Home » Key Clinical Research Articles Global Medical Discovery » Shrinkage of prostate volume in sunitinib-treated patients with renal cell carcinoma.

Shrinkage of prostate volume in sunitinib-treated patients with renal cell carcinoma.

Hatano T, Ishii G, Endo K, Kishimoto K, Egawa S.

Jpn J Clin Oncol. 2013;43(12):1282-5.

Department of Urology, JR Tokyo General Hospital, 2-3-1 Yoyogi Shibuya-ku, Tokyo, 151-8528, Japan. [email protected]

 

Abstract

 Sunitinib is widely used to treat patients with advanced renal cell carcinoma; however, its influences on the prostate volume and lower urinary tract symptoms remain unclear. To investigate the influence of sunitinib on clinical findings of urinary tract, we recruited a total of 20 male patients with advanced renal cell carcinoma who are treated with sunitinib. We evaluated clinical findings during clinical visits over 24 weeks: International Prostate Symptom Score, urine flow rate, residual urine volume, serum prostate-specific antigen level andprostate volume. Residual urine and prostate volumes were significantly decreased at Week 24. The residual urine volume was especially decreased in patients with a high residual volume at baseline. No differences were observed in the International Prostate Symptom Score total score, International Prostate Symptom Score quality of life score, maximal urinary flow rate or prostate-specific antigen level. We observed a reduction in prostate volume and an improvement in urinary symptoms through relief from urinary tract obstruction during sunitinib treatment. Careful attention to urinary functions and drug dose adjustment seems to be necessary in patients with comorbid benign prostatic hyperplasia or dysuria.

Go To PubMed

 

Additional Information

Sunitinib is the standard first-line treatment for advanced RCC; however, sunitinib-related adverse events such as influence on endocrine organ activity, hypothyroidism, impaired glucose tolerance, and increased levels of amylase and lipases have been reported.  To date, the influence of sunitinib on prostate volume and urinary symptoms remains unclear. We therefore examined the prostate volumes and lower urinary tract symptoms in patients with advanced RCC to investigate the influence of long-term sunitinib therapy on them.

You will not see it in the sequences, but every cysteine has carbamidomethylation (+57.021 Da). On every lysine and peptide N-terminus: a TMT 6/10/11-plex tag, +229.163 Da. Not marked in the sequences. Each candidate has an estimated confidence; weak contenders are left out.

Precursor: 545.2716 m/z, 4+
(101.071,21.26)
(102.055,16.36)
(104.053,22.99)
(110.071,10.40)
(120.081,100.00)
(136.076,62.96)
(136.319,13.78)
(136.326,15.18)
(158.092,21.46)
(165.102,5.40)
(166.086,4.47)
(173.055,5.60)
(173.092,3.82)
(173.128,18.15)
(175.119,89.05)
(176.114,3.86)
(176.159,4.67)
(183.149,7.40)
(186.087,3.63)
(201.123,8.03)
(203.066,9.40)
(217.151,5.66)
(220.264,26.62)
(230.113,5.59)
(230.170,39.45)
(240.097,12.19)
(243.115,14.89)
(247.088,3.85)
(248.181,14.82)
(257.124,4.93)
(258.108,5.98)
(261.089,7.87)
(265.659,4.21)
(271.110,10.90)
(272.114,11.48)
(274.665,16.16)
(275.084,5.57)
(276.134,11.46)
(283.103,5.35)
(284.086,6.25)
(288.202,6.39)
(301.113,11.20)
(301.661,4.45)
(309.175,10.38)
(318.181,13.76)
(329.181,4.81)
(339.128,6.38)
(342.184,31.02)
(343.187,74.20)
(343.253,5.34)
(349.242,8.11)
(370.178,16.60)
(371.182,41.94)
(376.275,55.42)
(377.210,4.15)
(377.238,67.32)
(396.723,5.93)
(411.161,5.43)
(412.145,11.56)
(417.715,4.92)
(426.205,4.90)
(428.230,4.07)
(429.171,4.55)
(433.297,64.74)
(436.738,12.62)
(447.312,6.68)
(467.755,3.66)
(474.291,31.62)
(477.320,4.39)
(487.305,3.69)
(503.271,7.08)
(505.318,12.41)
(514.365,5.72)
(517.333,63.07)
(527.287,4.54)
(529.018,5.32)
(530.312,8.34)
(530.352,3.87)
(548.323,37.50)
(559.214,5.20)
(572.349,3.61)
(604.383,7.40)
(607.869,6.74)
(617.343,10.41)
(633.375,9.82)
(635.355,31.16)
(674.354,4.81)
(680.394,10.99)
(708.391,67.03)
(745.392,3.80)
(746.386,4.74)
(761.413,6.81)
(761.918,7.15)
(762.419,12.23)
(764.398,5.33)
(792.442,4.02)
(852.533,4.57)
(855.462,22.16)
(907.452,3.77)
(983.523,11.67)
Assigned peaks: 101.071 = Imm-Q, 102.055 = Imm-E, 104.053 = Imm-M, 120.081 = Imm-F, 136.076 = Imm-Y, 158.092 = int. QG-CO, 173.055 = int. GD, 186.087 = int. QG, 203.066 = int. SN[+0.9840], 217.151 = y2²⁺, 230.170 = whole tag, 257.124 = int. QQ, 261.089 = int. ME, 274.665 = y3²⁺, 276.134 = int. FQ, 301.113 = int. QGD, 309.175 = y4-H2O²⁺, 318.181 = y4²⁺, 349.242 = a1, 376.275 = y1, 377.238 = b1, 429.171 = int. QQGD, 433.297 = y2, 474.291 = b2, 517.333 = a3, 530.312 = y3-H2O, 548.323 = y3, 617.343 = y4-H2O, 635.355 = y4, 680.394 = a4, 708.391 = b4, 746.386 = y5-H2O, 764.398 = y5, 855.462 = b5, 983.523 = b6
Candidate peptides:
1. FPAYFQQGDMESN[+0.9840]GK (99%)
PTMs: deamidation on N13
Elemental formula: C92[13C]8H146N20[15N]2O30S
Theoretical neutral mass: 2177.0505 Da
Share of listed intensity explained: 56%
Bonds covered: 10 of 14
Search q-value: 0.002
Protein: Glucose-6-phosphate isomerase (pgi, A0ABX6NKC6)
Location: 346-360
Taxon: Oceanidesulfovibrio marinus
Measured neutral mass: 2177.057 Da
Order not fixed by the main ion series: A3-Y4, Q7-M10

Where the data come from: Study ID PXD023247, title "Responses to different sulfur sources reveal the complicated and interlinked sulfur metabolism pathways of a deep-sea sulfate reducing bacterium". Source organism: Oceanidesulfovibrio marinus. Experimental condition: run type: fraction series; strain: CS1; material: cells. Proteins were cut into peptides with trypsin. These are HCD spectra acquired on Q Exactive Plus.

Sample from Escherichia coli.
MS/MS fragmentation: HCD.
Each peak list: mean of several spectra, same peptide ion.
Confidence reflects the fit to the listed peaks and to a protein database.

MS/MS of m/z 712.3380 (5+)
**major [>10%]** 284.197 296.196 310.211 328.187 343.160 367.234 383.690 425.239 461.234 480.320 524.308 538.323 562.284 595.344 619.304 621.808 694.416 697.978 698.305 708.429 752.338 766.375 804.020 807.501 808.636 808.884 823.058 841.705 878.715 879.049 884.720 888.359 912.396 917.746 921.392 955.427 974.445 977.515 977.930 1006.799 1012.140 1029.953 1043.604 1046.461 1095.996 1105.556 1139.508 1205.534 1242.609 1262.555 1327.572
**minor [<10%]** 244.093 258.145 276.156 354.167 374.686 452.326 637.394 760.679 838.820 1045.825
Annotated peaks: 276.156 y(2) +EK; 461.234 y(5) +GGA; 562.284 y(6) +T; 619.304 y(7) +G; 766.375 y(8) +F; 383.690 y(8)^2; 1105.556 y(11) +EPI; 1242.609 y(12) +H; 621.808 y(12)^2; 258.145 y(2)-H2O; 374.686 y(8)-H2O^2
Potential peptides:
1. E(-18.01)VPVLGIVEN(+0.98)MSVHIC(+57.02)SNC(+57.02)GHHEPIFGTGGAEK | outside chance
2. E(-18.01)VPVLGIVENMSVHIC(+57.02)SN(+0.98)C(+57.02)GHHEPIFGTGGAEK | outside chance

We evaluated the findings during clinical visits over 24 weeks and found reduction of prostate volume and residual urine volume at week 24. We suspect that improvement of urinary obstruction due to the reduced prostate volume results in a decreased volume of residual urine.

Sunitinib is a multitargeted tyrosine kinase inhibitor of VEGF receptors 1-3 and platelet-derived growth factor (PDGF) receptors {Alpha} and {Beta}.  Since VEGF and PDGF are the most potent mitogenic factors stimulating both endothelial and epithelial cells in the normal prostate gland, reduction in prostate volume might be caused by the inhibition of VEGF and PDGF receptors. Sunitinib might cause vascular insufficiency in the prostate and reduce the size of the enlarged prostate.

Benign prostate hyperplasia is a common urological condition found in aging men.  In Japan, approximately 75% of male renal cancer patients have prostatic hyperplasia, and 50% receive treatment for prostatic hyperplasia. Actually, treatment of prostatic hyperplasia became unnecessary after sunitinib therapy in some of our patients. Careful attention to urinary function and drug dose adjustment are necessary in patients with comorbid benign prostatic hyperplasia or dysuria. Our findings should be of great interest to urologists and medical oncologists.

Sunitinib